While my skills, fitness and knowledge of the sport has grown tremendously over the past 15 years, one thing has continued to remain the same...... I do this sport because I love it. No one is making me be a triathlete and I don't feel pressure from society to keep my triathlete-title. If I didn't truly love the sport, I'd find another mode of activity to keep me healthy and fit. Triathlon has become part of my lifestyle and it's a big part of who I am and I don't feel guilty or bad about saying that. Although a somewhat time-consuming and expensive hobby, triathlon has become an important component of my life - mentally, physically, socially and emotionally. I don't consider it an obsession but a passion of mine. When I met Karel in 2006, he was not a triathlete. I never asked him to give up his love for road cycling in order to swimbikerun but it was a choice that he made in 2012 to give triathlon a go. You can read his first triathlon race report here. While swimming was an immediate challenge for him, he also enjoyed having a new challenge as something to motivate him on a daily basis. Today, he says he enjoys racing triathlon more than bike racing because he enjoys the 3-sport lifestyle and even as he gets older, he can still feel/see himself getting better (which keeps him motivated to keep "tri"ing).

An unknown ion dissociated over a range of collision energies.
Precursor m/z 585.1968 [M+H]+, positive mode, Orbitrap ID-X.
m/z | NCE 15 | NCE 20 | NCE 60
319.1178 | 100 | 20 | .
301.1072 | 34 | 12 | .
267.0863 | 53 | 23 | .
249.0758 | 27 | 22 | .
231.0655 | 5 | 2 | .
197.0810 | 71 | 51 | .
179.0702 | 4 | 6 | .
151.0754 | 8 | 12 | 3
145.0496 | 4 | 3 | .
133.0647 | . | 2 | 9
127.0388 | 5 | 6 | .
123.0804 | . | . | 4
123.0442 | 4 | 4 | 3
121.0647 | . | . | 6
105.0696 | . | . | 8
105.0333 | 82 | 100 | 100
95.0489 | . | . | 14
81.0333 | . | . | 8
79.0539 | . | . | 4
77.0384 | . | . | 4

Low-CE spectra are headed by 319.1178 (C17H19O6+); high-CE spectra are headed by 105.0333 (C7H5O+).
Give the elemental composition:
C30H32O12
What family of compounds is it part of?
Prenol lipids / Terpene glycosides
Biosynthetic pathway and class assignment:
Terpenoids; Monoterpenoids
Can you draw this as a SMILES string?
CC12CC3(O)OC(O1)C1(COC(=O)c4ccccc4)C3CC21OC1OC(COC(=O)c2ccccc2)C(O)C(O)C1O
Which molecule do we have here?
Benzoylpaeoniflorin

Inevitably, we will all have to do things that we don't want to do in life or that we aren't good at. Embracing a challenge is a skill that every human being needs to survive. Triathlon serves as an excellent platform to build confidence and self-esteem, to learn the art of good time-management, patience and discipline and to step outside of your comfort zone. I can't imagine my life without triathlon for it has taught me so much about myself, has allowed me to travel to beautiful places, I've met so many inspiring and motivating people through the sport and it's been an enriching way to improve my quality of life. It's been an exciting journey over the past 12+ years. Until my joy for training and racing goes away, I plan to continue to pursue this hobby because it's a lifestyle that brings me great value in many different areas of my life. Realizing that I could spend my money, time and energy on many other things/hobby's, I enjoy investing into triathlon for it gives me so much in return. For me personally, I never felt that I had to "buy" myself into the sport. I have always spent my money on what I felt was most practical and reasonable for me in each stage of my development.